The idea that Nintendo could find new ways to profit off the Wii is almost silly to imagine considering how much they've made from the system so far. While their competitors Sony and Microsoft have been struggling against one another, the Wii found a perfect little niche in the middle of the console war, one that's gone on mostly uncontested. But there are still a few things Nintendo hasn't really tried in order to make a few extra dollars from their customers, things that most people would happily buy into without thinking twice. So what are these golden opportunities, and why the hell does Nintendo keep missing them?
The first thing that comes to mind is limited or collectors editions, something the cheaper-than-the-competition Wii has really dropped the ball on. Any large game that's guaranteed to get decent sales comes out with a collectors edition these days, and even smaller unknown games feature some special editions just for those loyal customers. Take into consideration that most major Wii consumers are the parents of children, and knowing full well how often kids flock to get nick-nacks, collectors edition games on the Wii only makes sense. Yet they are a mysterious rarity, with no explanation. When a company makes the best selling platformer of all time, you would think they would drive sales home a bit more with a special edition or two for the game.
Now obviously not all special editions are immediately profitable, some are just made for publicity or fun like the Modern Warfare 2 Prestige Edition. But what's the big deal behind offering a few specialized copies of those mega-hit games.
The idea drives right into the next bit of merchandise that Nintendo continues to avoid: limited edition controllers. If there's one thing gamers like it's owning something that not everyone else in the world could have. Custom titles, achievements, weapons, have become a massive sales tool both in-game and on the stores. Many games release limited edition headsets and controllers that get bought up, sometimes for fun, sometimes because they're actually made better. Not Nintendo though, they seem perfectly content letting third party manufacturers create products that they could be trying to improve. Instead Nintendo offers lame alternative stickers, gel wraps, and a white/black option when buying an additional controller.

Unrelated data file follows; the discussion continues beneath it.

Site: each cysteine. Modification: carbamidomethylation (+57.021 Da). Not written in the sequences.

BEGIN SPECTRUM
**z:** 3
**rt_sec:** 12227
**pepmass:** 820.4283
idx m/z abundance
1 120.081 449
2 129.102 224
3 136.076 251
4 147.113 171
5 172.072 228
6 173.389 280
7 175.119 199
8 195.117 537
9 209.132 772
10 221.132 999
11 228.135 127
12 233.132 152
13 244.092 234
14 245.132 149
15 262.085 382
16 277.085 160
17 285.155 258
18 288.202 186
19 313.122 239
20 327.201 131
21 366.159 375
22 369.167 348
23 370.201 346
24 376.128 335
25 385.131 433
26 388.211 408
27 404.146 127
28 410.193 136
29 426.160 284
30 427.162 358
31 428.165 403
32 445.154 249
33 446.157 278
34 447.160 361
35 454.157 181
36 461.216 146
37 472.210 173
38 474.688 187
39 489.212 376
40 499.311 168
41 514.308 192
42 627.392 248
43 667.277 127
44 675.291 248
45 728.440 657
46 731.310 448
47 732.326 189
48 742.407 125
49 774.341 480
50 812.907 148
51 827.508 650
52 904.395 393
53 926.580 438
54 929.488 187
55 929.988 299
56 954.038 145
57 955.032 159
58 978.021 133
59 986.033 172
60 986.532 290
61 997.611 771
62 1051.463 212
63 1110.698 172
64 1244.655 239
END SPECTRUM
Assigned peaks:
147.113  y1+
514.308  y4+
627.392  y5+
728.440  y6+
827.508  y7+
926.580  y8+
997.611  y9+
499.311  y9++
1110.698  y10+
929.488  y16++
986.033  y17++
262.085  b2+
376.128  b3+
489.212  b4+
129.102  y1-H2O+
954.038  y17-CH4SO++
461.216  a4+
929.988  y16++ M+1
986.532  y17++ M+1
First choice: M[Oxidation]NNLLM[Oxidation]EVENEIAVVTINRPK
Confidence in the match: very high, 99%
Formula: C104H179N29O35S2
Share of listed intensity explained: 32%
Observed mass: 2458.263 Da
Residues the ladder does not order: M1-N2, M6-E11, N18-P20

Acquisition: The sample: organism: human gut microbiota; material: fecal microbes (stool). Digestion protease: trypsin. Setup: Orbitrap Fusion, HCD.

Online multiplayer is a feature that the Wii has, but not for many games and it's generally ignored for a wide variety of reasons. Almost xenophobic in nature, the 'friend code' feature that Nintendo has implemented in their DS/Wii online functionality is one of the most strange things I've ever seen a console have. Sure it keeps all the weirdoes away, but it also makes playing with friends a chore. Not only that, but it also means making friends is an impossibility online. Drop the silly feature, or make it optional, and watch as a lot of people may consider the Wii as their go-to place for any of those great classic multiplayer games. PlayStation 3 and Xbox 360 are having some pretty large success in the 'arcade' department, why isn't the system that's less expensive, easier for children to access, and more intuitively designed for arcade play jumping in on this action?
The last thing is a gripe that will never be addressed; but for the sake of missed opportunities must be mentioned. Motion controls really need to stop. The competition is in on the game now, and it's no longer an adorable feature to include in every single title. At this point, it's obviously the easiest way to alienate a lot of developers for no particular reason. Years of Wii's third-party sales records show this clearly, and the time has come to really start offering games that will cater to people who enjoy jumping and sitting.
Naturally not everything on this list can be implemented in a day, nor do I expect motion controls to ever remove themselves from my Wii games. I consider it to be the Wii's own version of cancer, a terminal illness with limited treatment that will eventually do away with the system altogether.
However, the absence of everything else on this list just seems so strange to me, particularly looking back at a history of Nintendo's products and merchandise. Perhaps they've already learned this lesson, and are just busy implementing all of these tips and tricks into their next super-console. All I know is that despite how rarely I ever buy Wii games, I would have tossed up ten extra dollars for a little Mario figure with SMG2 in a heartbeat. I don't think I'm alone and I do think those numbers would add up pretty quick.